WRI Indonesia’s Cities4Forests initiative supported Jakarta in improving equal access to green space and building urban climate resilience by establishing 54 new urban parks.

The Challenge

As Jakarta, Indonesia’s industrial activity and vehicle use have increased, so, too, has its air pollution.  The city also struggles with extreme heat and flooding.

Jakarta’s lack of greenery only intensifies these challenges. Urban trees can help clean air, sequester greenhouse gases and prevent erosion, while green space can absorb rainwater and provide pleasant areas for recreation. Yet until recently, many neighborhoods throughout the city lacked parks and trees.

WRI’s Role

WRI Indonesia collaborated with Jakarta’s government to protect urban trees and create new parks and green spaces.

Through WRI’s Cities4Forests initiative, WRI experts worked closely with government officials to create two new regulations on tree management and park provision and maintenance. Since the regulations were finalized, WRI has provided research, data and technical assistance to aid in their implementation.

For example, WRI analyzed Jakarta’s existing green spaces and identified underserved areas to be prioritized for park development. Experts held trainings with Jakarta’s Park and Urban Trees Agency on how to conduct tree inventories. And WRI staff launched communications campaigns to help Jakarta’s citizens understand the benefits of urban trees and green spaces.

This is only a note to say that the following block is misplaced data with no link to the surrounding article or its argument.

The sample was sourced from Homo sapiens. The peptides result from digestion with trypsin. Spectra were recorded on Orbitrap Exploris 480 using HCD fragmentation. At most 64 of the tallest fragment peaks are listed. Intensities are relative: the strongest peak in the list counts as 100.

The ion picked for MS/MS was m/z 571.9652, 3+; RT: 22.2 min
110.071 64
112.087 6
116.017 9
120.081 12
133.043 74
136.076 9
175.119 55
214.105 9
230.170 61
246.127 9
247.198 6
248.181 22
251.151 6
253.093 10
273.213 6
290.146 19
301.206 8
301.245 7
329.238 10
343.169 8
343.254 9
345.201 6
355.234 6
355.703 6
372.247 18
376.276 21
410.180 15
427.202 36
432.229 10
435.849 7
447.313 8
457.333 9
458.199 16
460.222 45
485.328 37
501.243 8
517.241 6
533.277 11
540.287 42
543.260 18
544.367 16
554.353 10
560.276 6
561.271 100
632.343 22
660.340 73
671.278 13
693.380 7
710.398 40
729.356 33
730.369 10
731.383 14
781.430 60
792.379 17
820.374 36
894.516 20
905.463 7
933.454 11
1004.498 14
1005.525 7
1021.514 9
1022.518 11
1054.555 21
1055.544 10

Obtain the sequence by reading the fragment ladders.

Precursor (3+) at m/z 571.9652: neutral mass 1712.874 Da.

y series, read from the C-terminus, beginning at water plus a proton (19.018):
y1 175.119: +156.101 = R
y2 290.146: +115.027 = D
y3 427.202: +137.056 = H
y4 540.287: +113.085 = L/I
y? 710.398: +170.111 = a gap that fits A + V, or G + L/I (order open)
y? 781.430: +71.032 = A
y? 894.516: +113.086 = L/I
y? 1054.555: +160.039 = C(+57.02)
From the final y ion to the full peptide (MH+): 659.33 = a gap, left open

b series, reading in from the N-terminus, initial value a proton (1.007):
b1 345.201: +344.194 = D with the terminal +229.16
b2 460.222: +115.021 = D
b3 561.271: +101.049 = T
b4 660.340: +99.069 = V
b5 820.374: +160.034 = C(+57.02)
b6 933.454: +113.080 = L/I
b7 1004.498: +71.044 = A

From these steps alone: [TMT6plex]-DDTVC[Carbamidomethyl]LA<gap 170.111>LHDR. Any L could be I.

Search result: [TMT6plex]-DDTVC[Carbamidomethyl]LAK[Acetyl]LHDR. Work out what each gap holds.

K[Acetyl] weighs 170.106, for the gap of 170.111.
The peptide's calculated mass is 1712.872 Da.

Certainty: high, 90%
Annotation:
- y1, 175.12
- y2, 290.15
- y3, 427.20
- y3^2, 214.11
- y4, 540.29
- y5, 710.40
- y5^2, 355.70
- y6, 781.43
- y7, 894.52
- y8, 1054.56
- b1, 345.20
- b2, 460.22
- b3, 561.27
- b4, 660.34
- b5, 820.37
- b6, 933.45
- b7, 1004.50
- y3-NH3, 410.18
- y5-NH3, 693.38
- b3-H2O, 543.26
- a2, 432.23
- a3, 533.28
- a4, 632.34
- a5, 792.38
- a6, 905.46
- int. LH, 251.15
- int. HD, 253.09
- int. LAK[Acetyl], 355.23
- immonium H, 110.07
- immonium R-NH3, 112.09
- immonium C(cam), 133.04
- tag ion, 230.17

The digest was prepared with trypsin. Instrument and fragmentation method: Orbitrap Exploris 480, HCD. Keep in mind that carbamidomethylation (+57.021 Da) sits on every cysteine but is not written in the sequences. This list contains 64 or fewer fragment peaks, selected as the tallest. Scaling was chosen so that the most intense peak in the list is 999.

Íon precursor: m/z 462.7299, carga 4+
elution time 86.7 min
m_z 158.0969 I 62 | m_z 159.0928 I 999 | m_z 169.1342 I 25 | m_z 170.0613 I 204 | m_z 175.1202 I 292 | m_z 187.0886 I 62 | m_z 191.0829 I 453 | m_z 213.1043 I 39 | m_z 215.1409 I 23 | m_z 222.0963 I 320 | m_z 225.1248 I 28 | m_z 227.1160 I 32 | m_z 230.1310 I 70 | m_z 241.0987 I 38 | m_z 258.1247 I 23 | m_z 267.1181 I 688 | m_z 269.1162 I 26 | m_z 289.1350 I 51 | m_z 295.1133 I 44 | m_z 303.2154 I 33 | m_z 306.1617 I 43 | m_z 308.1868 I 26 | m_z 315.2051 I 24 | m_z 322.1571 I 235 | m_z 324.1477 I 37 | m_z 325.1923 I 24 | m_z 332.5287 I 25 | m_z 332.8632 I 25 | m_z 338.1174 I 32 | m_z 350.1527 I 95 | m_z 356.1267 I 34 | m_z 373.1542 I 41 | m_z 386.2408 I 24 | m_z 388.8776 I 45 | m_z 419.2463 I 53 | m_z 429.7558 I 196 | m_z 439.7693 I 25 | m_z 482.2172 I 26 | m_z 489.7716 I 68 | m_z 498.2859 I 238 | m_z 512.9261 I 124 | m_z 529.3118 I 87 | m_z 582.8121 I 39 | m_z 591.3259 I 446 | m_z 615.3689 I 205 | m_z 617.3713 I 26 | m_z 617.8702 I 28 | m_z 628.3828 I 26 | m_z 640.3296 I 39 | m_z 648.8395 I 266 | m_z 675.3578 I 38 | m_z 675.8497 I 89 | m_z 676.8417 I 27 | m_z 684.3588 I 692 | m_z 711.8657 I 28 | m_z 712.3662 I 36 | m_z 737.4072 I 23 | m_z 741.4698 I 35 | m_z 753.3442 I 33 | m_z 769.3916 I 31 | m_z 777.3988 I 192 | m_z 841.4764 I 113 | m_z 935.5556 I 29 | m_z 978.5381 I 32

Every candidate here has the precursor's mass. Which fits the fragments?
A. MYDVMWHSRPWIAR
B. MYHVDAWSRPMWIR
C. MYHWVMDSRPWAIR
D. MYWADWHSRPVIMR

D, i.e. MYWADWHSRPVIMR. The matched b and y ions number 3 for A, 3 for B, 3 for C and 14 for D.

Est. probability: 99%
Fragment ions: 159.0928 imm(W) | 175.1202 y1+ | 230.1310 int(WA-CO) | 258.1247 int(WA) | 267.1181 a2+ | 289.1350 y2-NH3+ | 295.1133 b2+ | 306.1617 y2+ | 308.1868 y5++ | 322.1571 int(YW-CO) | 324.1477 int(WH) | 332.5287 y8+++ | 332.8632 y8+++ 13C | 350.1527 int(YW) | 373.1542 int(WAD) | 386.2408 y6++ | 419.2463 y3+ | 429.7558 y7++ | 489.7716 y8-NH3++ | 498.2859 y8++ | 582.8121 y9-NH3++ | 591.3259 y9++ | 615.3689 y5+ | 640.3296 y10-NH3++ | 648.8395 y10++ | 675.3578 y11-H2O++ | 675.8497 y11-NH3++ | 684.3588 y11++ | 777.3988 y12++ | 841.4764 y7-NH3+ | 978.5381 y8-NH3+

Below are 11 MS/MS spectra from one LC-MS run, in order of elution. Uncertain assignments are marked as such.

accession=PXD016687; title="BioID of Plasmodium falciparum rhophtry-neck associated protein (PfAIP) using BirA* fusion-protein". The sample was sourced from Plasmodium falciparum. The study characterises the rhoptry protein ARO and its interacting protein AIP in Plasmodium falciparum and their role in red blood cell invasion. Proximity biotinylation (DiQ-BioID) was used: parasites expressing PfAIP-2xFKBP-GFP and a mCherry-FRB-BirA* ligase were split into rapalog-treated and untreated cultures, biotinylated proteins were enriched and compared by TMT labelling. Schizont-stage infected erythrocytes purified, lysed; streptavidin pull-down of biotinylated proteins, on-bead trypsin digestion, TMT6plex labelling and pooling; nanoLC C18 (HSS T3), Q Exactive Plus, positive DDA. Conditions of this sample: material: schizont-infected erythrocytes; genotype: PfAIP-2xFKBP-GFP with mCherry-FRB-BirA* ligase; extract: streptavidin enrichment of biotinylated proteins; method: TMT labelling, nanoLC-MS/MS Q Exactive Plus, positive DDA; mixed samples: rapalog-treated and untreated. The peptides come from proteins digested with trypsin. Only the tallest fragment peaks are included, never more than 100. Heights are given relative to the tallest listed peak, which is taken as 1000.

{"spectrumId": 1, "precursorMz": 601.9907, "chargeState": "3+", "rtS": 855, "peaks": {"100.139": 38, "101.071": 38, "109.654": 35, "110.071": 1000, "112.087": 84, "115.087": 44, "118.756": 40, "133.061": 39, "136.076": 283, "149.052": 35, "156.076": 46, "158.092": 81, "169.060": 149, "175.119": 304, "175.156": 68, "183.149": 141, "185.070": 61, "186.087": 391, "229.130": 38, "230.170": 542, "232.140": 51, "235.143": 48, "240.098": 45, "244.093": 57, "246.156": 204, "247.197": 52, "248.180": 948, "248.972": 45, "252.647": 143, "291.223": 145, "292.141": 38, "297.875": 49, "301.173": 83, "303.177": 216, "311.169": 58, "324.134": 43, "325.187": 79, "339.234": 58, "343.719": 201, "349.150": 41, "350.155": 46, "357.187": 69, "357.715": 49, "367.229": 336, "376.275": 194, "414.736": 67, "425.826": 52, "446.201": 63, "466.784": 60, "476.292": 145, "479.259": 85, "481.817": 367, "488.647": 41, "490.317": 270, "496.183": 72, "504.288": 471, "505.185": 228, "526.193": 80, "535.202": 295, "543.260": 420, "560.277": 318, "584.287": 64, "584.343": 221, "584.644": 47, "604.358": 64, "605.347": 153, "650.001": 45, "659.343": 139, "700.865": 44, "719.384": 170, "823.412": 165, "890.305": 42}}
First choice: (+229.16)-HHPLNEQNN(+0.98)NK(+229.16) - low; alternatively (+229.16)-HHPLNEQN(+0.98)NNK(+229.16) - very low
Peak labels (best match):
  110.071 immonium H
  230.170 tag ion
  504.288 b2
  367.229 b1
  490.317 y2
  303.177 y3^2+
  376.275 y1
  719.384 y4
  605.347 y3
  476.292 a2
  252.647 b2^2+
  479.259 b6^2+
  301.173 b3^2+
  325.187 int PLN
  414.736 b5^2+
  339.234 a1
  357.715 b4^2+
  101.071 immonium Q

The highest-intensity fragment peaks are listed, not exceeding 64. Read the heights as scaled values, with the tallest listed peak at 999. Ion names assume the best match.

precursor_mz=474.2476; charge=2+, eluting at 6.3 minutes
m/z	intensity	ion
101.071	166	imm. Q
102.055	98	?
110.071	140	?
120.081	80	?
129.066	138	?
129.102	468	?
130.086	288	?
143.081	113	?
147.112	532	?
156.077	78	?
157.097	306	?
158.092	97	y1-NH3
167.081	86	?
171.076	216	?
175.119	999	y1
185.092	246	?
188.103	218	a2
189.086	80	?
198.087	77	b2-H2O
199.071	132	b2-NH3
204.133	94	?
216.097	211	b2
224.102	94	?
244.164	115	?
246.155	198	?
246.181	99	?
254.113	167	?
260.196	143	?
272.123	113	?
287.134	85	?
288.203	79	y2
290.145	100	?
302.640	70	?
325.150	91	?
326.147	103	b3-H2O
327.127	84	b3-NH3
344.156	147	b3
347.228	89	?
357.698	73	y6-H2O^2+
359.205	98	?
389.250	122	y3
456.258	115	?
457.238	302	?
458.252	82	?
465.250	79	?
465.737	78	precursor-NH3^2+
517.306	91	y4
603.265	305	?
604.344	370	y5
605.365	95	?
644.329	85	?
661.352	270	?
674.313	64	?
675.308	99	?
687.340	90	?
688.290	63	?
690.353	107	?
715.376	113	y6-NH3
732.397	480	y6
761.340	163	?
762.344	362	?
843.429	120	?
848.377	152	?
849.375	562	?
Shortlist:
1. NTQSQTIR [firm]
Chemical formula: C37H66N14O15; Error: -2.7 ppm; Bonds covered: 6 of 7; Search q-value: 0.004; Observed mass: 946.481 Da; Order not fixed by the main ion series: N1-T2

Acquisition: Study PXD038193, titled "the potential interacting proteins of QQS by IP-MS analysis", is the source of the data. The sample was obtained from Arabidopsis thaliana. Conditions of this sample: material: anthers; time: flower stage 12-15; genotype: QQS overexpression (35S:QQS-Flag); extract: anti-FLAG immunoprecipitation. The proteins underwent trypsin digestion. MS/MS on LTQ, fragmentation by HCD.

The Outcome

In 2021, the Jakarta government issued regulations on management and protection of trees, as well as the provision and utilization of parks. These regulations are designed to ensure more equal distribution of green spaces and effective tree-planting. Jakarta has subsequently established 54 new parks since 2022 and planted more than 65,000 urban trees.

Many new parks are located in areas previously lacking green space. According to the regulation, the parks should be designed to meet the needs of all kinds of users, including children, the elderly and individuals with disabilities. In addition to providing pleasant spaces to play and relax, the new trees and green spaces can help cool and clean the air, mitigate flooding and curb climate change.

Since then, Indonesia’s South Sulawesi local government has drafted a similar regulation on tree protection and management, showcasing the potential for Jakarta’s approach to be applied in other cities.